Why do people experience religious visions? BBC Two's Horizon suggests that in some cases the cause may be a strange brain disorder.
By Liz Tucker
Controversial new research suggests that whether we believe in a God may not just be a matter of free will. Scientists now believe there may be physical differences in the brains of ardent believers.
Gwen Tighe thought her child was Jesus
Inspiration for this work has come from a group of patients who have a brain disorder called temporal lobe epilepsy. In a minority of patients, this condition induces bizarre religious hallucinations - something that patient Rudi Affolter has experienced vividly.
Despite the fact that he is a confirmed atheist, when he was 43, Rudi had a powerful religious vision which convinced him he had gone to hell.
"I was told that I had gone there because I had not been a devout Christian, a believer in God. I was very depressed at the thought that I was going to remain there forever."
Gwen Tighe also has the disorder. When she had a baby, she believed she had given birth to Jesus. It was something her husband Berny found very difficult to understand.
"She said, isn't it nice to be part of the holy family? I thought, holy family? It then turned out she thought I was Joseph, she was Mary and that little Charlie was Christ."
Professor VS Ramachandran, of the University of California in San Diego, believed that the temporal lobes of the brain were key in religious experience. He felt that patients like Rudi and Gwen could provide important evidence linking the temporal lobes to religious experience.
So he set up an experiment to compare the brains of people with and without temporal lobe epilepsy. He decided to measure his patients' changes in skin resistance, essentially measuring how much they sweated when they looked at different types of imagery.
What Professor Ramachandran discovered to his surprise was that when the temporal lobe patients were shown any type of religious imagery, their bodies produced a dramatic change in their skin resistance.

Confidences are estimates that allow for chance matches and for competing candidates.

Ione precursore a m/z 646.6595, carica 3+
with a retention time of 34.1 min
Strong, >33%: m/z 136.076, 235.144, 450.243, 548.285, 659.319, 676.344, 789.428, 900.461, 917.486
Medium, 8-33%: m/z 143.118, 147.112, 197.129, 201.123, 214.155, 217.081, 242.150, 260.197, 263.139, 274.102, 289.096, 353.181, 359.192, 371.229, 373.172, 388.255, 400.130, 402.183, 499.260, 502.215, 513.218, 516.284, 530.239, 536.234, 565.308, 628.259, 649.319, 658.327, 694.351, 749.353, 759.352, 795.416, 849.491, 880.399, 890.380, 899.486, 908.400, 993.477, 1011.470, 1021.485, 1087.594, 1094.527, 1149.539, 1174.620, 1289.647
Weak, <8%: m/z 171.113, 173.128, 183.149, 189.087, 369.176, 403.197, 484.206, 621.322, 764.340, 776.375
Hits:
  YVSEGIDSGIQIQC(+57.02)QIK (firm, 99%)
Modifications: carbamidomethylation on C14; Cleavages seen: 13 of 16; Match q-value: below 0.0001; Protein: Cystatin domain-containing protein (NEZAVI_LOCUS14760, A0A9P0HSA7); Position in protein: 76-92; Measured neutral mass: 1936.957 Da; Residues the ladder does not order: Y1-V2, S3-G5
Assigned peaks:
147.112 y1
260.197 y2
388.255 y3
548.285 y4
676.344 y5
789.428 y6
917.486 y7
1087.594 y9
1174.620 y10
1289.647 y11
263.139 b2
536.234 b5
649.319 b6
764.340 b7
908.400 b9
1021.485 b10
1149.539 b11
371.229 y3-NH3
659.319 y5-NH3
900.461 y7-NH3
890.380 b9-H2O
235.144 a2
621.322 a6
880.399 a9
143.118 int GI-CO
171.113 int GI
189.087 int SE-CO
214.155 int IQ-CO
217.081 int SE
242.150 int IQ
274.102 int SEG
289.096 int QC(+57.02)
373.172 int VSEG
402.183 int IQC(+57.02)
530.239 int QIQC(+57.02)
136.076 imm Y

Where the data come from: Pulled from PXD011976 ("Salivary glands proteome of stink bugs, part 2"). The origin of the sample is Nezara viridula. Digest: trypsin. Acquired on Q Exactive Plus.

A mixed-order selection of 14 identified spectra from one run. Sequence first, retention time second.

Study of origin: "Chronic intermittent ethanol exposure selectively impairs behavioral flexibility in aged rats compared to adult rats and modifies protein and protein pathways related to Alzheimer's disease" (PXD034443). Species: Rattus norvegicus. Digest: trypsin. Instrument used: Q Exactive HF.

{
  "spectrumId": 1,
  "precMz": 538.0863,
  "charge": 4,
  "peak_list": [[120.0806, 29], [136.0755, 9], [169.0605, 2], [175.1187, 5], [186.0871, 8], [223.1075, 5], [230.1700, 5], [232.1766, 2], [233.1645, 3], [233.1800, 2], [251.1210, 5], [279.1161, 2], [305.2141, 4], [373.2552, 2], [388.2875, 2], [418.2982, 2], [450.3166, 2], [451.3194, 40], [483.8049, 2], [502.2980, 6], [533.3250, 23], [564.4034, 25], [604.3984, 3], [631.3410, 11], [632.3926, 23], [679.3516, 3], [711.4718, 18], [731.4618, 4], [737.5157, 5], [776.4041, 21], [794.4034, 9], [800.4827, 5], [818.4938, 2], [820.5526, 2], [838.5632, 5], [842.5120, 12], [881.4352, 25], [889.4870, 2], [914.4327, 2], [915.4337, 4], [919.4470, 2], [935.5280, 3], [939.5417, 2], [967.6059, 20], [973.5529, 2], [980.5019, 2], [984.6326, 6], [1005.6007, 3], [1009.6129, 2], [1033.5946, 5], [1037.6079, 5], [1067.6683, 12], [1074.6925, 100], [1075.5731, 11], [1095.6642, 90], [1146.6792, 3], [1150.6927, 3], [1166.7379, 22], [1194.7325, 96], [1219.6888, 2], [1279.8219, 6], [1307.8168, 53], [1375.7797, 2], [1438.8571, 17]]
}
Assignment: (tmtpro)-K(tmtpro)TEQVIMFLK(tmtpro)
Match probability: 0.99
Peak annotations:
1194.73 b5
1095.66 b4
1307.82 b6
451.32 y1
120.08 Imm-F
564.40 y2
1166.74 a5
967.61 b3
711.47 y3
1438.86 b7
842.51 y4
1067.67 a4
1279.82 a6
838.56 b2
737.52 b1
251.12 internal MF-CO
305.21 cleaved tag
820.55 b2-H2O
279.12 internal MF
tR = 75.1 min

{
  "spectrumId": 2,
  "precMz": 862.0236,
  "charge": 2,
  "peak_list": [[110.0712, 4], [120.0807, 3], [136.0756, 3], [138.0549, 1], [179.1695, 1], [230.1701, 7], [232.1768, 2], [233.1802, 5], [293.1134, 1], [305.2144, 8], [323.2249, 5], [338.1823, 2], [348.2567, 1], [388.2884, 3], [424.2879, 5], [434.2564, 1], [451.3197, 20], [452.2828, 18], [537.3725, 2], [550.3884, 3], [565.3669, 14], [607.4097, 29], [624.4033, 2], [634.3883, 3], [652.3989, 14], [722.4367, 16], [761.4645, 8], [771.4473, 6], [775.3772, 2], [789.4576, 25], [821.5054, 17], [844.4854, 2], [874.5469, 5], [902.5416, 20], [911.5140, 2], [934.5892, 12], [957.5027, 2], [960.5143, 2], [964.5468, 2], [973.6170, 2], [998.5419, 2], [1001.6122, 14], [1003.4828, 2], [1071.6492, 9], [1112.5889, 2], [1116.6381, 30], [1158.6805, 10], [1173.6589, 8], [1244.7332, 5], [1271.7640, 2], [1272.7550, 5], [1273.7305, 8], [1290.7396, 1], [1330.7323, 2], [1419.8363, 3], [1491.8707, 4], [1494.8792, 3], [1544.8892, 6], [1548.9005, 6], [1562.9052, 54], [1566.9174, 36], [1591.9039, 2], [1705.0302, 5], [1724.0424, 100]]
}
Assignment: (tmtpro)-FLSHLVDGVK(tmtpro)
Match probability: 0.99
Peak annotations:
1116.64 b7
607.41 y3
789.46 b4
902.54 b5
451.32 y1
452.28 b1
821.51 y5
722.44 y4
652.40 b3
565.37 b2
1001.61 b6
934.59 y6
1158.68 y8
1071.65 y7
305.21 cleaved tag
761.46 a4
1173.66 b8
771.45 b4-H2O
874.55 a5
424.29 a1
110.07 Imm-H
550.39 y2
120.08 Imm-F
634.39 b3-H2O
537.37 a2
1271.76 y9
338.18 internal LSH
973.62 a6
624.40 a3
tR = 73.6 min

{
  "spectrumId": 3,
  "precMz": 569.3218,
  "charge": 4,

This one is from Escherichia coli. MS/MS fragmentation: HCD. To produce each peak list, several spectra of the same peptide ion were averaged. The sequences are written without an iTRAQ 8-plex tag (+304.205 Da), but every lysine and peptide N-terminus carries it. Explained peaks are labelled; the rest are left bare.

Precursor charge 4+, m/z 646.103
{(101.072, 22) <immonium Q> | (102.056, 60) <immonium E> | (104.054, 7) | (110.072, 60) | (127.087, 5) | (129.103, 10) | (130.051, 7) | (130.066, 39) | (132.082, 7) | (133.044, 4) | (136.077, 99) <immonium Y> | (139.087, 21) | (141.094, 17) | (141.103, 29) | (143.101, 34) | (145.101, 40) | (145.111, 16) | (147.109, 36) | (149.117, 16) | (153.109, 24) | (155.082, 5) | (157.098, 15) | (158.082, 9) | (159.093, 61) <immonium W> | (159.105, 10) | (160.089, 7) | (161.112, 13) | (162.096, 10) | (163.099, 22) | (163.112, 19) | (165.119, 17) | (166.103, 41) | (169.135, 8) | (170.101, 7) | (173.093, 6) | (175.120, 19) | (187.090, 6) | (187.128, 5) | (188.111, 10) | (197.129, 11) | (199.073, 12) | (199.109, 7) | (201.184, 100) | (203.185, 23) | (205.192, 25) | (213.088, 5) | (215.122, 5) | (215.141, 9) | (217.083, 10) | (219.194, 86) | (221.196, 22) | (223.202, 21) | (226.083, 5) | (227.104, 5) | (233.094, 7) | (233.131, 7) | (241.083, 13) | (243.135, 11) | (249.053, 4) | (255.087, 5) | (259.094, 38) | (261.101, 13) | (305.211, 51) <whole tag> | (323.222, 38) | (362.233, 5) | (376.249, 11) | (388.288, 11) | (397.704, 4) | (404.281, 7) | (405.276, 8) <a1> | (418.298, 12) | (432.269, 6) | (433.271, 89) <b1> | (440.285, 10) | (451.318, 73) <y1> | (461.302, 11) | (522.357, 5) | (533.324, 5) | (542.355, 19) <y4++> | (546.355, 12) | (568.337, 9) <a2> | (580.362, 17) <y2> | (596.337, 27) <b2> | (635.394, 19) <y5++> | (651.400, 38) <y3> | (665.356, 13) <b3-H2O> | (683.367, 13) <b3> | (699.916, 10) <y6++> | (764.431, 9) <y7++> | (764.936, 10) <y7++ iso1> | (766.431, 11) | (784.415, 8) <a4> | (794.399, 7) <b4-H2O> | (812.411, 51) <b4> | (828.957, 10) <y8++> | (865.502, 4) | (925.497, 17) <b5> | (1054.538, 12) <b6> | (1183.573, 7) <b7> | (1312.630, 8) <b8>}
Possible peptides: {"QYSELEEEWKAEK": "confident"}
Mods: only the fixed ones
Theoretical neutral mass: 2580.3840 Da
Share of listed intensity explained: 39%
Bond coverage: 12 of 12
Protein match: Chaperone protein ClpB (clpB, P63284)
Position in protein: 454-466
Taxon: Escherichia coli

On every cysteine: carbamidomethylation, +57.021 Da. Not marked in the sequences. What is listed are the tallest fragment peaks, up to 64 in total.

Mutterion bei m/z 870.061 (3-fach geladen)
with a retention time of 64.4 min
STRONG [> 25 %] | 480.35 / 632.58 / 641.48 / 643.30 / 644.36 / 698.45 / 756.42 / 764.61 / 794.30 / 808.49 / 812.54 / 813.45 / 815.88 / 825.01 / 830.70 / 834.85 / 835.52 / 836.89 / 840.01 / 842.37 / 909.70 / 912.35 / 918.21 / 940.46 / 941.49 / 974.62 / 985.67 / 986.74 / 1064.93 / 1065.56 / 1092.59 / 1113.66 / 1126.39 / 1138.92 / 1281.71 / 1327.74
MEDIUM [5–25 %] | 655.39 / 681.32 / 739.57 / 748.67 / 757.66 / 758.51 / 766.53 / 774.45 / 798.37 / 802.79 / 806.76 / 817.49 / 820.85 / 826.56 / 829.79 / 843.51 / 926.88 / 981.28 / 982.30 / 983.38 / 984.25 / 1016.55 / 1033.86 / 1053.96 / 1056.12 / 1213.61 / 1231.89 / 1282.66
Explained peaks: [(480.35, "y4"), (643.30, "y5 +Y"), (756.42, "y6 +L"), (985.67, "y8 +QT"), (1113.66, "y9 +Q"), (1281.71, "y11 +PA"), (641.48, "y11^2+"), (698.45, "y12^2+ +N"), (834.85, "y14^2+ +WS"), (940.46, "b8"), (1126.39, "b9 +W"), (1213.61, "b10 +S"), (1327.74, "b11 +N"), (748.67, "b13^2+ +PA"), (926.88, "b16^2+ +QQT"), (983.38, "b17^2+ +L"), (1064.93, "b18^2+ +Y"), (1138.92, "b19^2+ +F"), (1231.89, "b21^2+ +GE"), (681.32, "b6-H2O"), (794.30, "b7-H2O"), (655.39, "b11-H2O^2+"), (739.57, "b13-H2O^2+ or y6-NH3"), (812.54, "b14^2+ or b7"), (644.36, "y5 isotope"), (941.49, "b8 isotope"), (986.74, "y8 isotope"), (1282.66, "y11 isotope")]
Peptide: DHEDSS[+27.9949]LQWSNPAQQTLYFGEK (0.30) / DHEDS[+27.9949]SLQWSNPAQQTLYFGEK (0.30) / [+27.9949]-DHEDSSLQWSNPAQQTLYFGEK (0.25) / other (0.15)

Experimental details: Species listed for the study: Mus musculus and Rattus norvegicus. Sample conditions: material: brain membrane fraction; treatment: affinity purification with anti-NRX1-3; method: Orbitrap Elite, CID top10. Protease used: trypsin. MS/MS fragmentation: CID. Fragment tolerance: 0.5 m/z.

"We found to our amazement that every time they looked at religious words like God, they'd get a huge galvanic skin response."
This was the very first piece of clinical evidence revealing that the body's response to religious symbols was definitely linked to the temporal lobes of the brain.
"What we suggested was that there are certain circuits within the temporal lobes which have been selectively activated in these patients and somehow the activity of these specific neural circuits makes them more prone to religious belief."
Scientists now believe famous religious figures in the past could also have been sufferers from the condition. St Paul and Moses appear to be two of the most likely candidates.
But most convincing of all is the evidence from American neurologist Professor Gregory Holmes. He has studied the life of Ellen G White, who was the spiritual founder of the Seventh-day Adventist movement. Today, the movement is a thriving church with over 12 million members.
During her life, Ellen had hundreds of dramatic religious visions which were key in the establishment of the church, helping to convince her followers that she was indeed spiritually inspired. But Professor Holmes believes there may be another far more prosaic explanation for her visions.
He has discovered that at the age of nine, Ellen suffered a severe blow to her head. As a result, she was semi-conscious for several weeks and so ill she never returned to school.
Following the accident, Ellen's personality changed dramatically and she became highly religious and moralistic.
And for the first time in her life, she began to have powerful religious visions.
Professor Holmes is convinced that the blow to Ellen's head caused her to develop temporal lobe epilepsy.
"Her whole clinical course to me suggested the high probability that she had temporal lobe epilepsy. This would indicate to me that the spiritual visions she was having would not be genuine, but would be due to the seizures."
Professor Holmes' diagnosis is a shattering one for the Seventh-day Adventist movement. Their spokesman, Dr Daniel Giang, is a neurologist as well as a member of the church.
He dismisses the claims, insisting the visions started too long after the accident to have been caused by it. He goes on to say: "Ellen White's visions lasted from 15 minutes to three hours or more. She never apparently had any briefer visions - that's quite unusual for seizures."
We will never know for sure whether religious figures in the past definitely did have the disorder but scientists now believe the condition provides a powerful insight into revealing how religious experience may impact on the brain.
They believe what happens inside the minds of temporal lobe epileptic patients may just be an extreme case of what goes on inside all of our minds.
For everyone, whether they have the condition or not, it now appears the temporal lobes are key in experiencing religious and spiritual belief.
Horizon: God On The Brain was broadcast on 17 April 2003 on BBC Two.